Oxfam Warns on Government Aid
Thursday, 10th February 2011 at 1:29 pm
Relief agency Oxfam has called on donor governments to allocate life-saving aid based on need not on short-term military gains.
A report released by the international aid agency finds that while global aid commitments rose between 2001 and 2008, more than 40 per cent of that increase was spent in just two countries – Afghanistan and Iraq – while the remainder was shared between 150 other countries.
The bulk of Australia's increase in aid between 2001 and 2007 was spent in just two countries – Iraq and Afghanistan.
The Whose Aid is it Anyway? report says there is a growing trend for donor governments to focus on countries they consider militarily and politically important while overlooking equally severe crises elsewhere.
Consistent with this, the Oxfam report shows that Afghanistan is the fourth-largest country recipient of Australian aid.
It says Australia is likewise seeking to integrate development, diplomacy and defence efforts to promote stability both on Australia’s own Pacific doorstep and in Afghanistan, where Australian troops are engaged.
However, the report says the effectiveness of this integrated approach remains to be shown. For example, Afghanistan is the fourth largest recipient of Australian development aid; but over half of that aid since 2007 has been channelled through the Department of Defence, which is not required to report or evaluate the impact of its aid projects.
The report also highlights the increasing role of the military in the provision of aid.
It says that between 2007 and 2009, more than half of Australia's official aid to Afghanistan was spent by the Department of Defence, which is not required to report or evaluate the impact of its aid projects.
Oxfam Australia Executive Director Andrew Hewett says aid directed to short-term political and military objectives fails to reach the poorest people and also fails to build long-term security.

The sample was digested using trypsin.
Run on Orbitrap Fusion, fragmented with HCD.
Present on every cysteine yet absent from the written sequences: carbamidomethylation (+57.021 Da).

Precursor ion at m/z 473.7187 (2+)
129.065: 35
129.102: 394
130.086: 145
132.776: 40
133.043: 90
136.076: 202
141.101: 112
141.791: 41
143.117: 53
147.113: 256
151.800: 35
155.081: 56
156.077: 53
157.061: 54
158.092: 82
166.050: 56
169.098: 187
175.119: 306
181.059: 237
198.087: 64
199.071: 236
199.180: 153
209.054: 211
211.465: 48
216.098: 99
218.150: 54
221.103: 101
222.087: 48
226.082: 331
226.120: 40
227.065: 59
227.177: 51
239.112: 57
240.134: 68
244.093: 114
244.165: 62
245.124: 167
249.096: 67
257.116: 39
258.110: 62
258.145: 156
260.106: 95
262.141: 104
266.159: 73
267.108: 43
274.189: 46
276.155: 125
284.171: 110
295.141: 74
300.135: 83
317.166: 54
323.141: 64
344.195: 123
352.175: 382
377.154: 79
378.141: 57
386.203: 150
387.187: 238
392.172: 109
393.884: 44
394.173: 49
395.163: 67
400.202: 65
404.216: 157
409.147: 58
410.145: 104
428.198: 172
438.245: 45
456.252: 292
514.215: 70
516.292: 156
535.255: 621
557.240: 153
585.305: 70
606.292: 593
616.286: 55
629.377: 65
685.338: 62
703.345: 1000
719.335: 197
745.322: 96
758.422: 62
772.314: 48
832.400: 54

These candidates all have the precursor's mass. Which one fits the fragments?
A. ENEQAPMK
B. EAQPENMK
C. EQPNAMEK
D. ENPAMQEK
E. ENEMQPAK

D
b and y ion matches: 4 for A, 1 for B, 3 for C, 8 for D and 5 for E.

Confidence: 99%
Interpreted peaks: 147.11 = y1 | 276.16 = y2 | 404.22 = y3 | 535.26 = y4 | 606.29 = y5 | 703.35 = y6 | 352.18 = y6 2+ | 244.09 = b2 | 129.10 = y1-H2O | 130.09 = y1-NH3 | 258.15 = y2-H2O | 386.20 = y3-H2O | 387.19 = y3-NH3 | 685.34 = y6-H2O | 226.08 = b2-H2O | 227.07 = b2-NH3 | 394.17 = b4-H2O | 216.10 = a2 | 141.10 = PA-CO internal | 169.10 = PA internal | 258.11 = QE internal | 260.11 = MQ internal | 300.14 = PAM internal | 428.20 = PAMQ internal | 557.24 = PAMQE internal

Oxfam acknowledges the military can play an important role in the immediate aftermath of a humanitarian crisis, particularly through the provision of transport and creating a secure environment, but the report says that relief agencies are best positioned to directly provide food, medical care and support for livelihoods of those caught up in disasters.
Hewett says aid delivered by the military can also put workers and local communities at risk.
He says blurring the role between aid workers and the military can turn aid workers and, more importantly the communities they work with into targets.
The report recommends that both humanitarian and development aid organisations should ensure that their activities do not exacerbate or provide direct resources for parties to conflicts, by implementing standards and guidelines to ensure that humanitarian aid ‘does no harm’, and that development aid is sensitive to conflict.
It says they should refuse any funders’ conditions requiring them to cooperate or provide information to military forces, or to distribute aid or allocate development resources based on the political or military cooperation of recipients.
Hewitt says as national budgets are being reviewed and with more people in need of aid than ever before, a new approach is needed to maximise the impact of aid based on long-term objectives rather than short-term political or military interests.
The report can be downloaded here.